Language for Lament
Jill Peláez Baumgaertner
O Lord, make haste to help me! Psalm 70:1
Psalm 70 is a song of lament, an expression of grief or sorrow. The Psalmist also decries the humiliation that the enemy wants to inflict on him. What he craves is deliverance from his enemies and, above all, what he wants to see is justice. But his enemies instead cry, “Aha, Aha!” celebrating their victory over the powerless and the oppressed. He recognizes that those who seek God should rejoice and be glad and say “God is great,” but he wonders why God is taking so long. Does this sound familiar? It is, unfortunately, a description of the human condition and has been played out in familiar scenarios throughout history.
Lament is strong in the songs of the Black Church, in the spirituals which personalize the suffering that enslaved people experienced and which carries over into the lives of their descendants. “Sometimes I feel like a motherless child, a long ways from home,” one of these songs laments. “Let my people go,” they sing, connecting the slaveowners, the powerful, the tyrants with Pharoah from the book of Exodus and the enslaved people with the enslaved Israelites. And the songs still have chilling resonance.
Another example: Elie Wiesel, in his play The Trial of God, describes a scene he observed when he was a fifteen-year-old in Auschwitz Concentration Camp. For several nights three Jewish scholars conducted a trial in which God was accused of crimes against humanity. After hearing many witnesses, the judges reached a verdict, declaring God guilty. And then, Wiesel writes, they, counterintuitively, recited evening prayer. The enemies were crying, “Aha, Aha!” but the Jews were asking God for deliverance as they lamented: “You are my help and my deliverer; O Lord, do not delay!” The oppressed and suffering, the enslaved, those in concentration camps and prisons and in any contemporary situation where fear is rampant among the persecuted echo this cry daily.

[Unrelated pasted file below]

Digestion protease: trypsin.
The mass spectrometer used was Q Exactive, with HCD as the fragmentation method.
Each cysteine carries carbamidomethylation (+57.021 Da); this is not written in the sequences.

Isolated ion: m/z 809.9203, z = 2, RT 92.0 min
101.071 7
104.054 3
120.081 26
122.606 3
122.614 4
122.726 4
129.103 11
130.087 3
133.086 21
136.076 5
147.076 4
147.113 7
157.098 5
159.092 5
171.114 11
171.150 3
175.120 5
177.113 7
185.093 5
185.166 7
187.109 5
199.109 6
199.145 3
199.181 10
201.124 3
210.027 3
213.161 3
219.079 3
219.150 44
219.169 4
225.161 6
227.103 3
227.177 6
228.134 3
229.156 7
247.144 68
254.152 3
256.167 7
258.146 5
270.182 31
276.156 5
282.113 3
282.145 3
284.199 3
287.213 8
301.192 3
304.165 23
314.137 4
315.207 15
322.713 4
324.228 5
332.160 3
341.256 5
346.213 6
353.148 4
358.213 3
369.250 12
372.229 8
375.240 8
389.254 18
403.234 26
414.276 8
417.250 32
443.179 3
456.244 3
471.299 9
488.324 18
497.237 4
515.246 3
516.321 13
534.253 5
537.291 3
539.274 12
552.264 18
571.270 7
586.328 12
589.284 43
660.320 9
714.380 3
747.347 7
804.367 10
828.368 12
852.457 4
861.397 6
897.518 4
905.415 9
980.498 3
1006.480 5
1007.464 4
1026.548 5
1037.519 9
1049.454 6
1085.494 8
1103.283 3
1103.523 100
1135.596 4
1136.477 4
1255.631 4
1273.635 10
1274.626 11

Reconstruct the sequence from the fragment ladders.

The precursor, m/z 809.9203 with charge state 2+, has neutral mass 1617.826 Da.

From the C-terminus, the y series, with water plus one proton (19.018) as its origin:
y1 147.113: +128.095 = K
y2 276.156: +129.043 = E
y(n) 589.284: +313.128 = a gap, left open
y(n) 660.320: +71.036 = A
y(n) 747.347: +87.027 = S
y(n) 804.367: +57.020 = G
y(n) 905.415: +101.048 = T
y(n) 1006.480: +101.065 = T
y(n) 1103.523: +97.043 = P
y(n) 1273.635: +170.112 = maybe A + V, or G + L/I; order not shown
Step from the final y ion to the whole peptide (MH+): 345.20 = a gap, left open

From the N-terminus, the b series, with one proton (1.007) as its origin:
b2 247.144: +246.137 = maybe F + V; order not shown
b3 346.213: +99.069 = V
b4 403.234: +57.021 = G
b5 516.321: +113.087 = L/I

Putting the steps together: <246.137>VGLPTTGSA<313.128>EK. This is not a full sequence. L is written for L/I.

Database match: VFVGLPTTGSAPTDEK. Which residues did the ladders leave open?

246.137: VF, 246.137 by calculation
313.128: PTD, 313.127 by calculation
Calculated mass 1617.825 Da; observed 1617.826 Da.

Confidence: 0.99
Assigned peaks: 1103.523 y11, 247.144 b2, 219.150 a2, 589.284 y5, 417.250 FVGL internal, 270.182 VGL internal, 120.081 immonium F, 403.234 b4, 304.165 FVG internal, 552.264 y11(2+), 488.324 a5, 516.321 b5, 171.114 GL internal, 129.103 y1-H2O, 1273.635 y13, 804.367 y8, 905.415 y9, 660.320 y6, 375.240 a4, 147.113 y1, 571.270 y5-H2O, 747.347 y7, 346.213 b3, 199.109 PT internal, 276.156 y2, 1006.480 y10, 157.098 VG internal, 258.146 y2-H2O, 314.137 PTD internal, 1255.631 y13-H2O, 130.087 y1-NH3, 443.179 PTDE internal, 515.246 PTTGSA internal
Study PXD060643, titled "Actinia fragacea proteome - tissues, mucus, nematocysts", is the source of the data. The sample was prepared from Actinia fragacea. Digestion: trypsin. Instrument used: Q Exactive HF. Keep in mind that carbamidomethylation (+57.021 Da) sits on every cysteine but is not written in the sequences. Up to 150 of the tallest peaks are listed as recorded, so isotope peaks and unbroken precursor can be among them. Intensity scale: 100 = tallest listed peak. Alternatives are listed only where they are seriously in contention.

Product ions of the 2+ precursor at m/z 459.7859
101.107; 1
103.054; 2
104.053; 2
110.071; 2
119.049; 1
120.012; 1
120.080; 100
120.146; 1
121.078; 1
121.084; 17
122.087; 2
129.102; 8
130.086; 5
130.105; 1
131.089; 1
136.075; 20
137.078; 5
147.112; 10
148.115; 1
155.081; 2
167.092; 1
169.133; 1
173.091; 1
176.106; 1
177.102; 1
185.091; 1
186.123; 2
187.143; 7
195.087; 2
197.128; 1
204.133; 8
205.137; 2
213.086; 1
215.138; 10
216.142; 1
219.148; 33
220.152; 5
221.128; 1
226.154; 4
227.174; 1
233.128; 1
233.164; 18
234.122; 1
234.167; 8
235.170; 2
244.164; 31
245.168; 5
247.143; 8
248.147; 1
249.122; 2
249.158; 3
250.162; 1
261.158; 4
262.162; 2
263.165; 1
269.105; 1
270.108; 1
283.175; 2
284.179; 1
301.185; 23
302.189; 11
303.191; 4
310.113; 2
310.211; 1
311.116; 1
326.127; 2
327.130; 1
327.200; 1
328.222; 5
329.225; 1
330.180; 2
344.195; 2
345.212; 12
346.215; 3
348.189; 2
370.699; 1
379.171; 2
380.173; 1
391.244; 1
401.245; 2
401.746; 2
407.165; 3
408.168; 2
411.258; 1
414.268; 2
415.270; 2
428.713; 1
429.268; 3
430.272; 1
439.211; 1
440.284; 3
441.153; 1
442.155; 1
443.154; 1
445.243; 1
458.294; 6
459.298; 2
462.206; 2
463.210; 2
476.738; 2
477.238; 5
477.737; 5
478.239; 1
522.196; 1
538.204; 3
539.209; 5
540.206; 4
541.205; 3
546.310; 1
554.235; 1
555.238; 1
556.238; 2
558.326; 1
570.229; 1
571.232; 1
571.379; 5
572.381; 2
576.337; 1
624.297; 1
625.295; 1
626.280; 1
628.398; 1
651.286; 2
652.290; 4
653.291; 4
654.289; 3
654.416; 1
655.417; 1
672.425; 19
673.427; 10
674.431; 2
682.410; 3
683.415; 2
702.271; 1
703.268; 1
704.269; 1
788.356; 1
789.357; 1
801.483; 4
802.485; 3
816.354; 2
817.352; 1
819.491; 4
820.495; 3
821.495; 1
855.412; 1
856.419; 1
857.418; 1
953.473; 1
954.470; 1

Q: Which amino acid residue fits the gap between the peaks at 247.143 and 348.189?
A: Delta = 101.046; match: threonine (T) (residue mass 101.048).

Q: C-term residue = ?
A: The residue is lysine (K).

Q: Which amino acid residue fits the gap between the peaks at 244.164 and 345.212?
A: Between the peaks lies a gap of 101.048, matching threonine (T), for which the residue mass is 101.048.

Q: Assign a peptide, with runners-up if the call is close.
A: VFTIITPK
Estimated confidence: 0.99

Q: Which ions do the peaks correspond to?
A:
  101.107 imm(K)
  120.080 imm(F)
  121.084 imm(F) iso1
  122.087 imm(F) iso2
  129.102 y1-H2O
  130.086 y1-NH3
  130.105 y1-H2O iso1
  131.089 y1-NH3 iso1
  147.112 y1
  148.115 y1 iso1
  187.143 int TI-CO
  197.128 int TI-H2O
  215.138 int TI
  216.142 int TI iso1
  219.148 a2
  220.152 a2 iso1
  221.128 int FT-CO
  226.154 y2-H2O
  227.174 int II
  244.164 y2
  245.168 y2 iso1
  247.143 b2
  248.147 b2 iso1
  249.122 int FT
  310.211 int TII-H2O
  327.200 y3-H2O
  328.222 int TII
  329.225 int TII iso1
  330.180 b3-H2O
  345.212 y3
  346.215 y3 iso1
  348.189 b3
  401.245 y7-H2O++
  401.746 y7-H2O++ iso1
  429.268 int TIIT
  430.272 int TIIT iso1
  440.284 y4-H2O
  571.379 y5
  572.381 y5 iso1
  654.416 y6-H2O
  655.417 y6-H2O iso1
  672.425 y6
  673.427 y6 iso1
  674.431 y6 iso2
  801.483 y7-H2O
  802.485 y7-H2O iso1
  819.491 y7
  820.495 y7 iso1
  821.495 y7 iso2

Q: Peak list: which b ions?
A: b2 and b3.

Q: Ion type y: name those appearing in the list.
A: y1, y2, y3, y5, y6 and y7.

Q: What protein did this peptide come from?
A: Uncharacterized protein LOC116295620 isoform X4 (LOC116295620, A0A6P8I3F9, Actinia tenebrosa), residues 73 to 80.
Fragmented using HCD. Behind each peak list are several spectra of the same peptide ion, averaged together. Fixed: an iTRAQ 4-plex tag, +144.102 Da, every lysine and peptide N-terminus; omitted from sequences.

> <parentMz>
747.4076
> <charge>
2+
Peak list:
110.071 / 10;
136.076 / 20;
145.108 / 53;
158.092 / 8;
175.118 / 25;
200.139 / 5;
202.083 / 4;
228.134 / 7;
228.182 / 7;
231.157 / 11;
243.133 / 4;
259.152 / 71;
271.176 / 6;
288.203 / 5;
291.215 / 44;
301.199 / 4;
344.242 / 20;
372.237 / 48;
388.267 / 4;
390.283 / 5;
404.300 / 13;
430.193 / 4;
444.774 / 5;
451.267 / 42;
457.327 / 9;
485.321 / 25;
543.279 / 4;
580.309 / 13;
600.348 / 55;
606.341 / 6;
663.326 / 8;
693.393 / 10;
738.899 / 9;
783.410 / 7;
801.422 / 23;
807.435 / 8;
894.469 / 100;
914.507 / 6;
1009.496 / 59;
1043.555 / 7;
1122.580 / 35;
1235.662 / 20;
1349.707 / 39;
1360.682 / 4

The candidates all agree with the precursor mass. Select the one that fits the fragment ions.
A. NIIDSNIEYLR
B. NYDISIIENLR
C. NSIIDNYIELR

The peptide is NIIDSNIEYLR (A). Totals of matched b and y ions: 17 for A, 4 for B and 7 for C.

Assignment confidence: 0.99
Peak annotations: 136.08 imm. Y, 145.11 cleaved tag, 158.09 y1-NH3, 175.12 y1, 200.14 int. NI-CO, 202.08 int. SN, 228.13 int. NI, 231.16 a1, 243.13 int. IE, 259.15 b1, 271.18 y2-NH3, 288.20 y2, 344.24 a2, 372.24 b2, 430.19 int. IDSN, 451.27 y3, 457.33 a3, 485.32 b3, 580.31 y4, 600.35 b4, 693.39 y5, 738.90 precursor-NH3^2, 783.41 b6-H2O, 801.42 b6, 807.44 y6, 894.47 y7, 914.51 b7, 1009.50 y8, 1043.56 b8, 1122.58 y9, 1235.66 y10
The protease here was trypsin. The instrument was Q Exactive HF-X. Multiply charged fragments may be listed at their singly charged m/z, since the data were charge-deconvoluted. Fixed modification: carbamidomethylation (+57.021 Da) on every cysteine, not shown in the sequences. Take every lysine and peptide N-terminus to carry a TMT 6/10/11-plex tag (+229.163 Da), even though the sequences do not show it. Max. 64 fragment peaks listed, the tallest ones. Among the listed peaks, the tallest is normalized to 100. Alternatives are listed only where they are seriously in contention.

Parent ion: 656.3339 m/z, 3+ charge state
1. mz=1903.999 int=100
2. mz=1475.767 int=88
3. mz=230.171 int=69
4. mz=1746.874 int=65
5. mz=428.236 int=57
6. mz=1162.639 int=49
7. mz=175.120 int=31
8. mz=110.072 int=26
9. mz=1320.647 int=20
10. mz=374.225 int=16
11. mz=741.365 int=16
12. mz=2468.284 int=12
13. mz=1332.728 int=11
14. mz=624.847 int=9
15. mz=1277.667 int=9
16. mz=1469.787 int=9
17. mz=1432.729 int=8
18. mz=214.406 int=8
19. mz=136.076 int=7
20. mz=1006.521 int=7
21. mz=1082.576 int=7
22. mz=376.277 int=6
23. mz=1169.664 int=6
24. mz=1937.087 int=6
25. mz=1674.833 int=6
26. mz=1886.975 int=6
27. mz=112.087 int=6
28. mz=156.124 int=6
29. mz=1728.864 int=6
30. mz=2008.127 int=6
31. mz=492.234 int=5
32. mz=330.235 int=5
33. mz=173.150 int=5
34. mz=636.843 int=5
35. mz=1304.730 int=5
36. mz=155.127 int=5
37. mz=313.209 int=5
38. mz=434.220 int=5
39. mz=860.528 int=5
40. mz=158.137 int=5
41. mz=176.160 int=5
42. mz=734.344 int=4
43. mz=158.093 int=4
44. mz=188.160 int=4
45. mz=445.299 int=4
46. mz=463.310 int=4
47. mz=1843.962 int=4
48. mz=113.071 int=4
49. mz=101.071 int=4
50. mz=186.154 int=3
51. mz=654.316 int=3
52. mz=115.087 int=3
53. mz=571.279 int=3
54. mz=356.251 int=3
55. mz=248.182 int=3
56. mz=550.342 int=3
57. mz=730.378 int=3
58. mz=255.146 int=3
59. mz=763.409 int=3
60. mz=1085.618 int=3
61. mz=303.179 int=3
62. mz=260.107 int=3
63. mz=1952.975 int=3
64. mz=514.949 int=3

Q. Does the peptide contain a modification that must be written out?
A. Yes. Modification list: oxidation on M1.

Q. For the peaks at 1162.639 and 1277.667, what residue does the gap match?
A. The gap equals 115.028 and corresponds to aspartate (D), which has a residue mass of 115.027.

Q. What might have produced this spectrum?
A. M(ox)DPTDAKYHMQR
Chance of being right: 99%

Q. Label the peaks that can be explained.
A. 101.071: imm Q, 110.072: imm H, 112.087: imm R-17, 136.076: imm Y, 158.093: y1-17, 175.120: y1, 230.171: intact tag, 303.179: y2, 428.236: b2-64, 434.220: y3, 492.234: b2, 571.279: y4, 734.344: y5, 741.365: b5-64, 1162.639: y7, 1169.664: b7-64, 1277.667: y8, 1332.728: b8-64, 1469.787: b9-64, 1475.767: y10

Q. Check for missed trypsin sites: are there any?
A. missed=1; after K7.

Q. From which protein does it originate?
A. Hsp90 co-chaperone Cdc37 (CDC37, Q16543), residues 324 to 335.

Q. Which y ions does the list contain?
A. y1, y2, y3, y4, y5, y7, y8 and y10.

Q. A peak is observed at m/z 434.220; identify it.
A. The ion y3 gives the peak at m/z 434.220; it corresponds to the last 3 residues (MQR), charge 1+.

The psalms express our own experiences of suffering, grief, and loss and give us the language to express our deepest fears, our desire for justice, and for God’s fast intervention.
God, we ask for deliverance from those who persecute the powerless and the suffering. We pray in the name of our Lord and Savior Jesus Christ. Amen.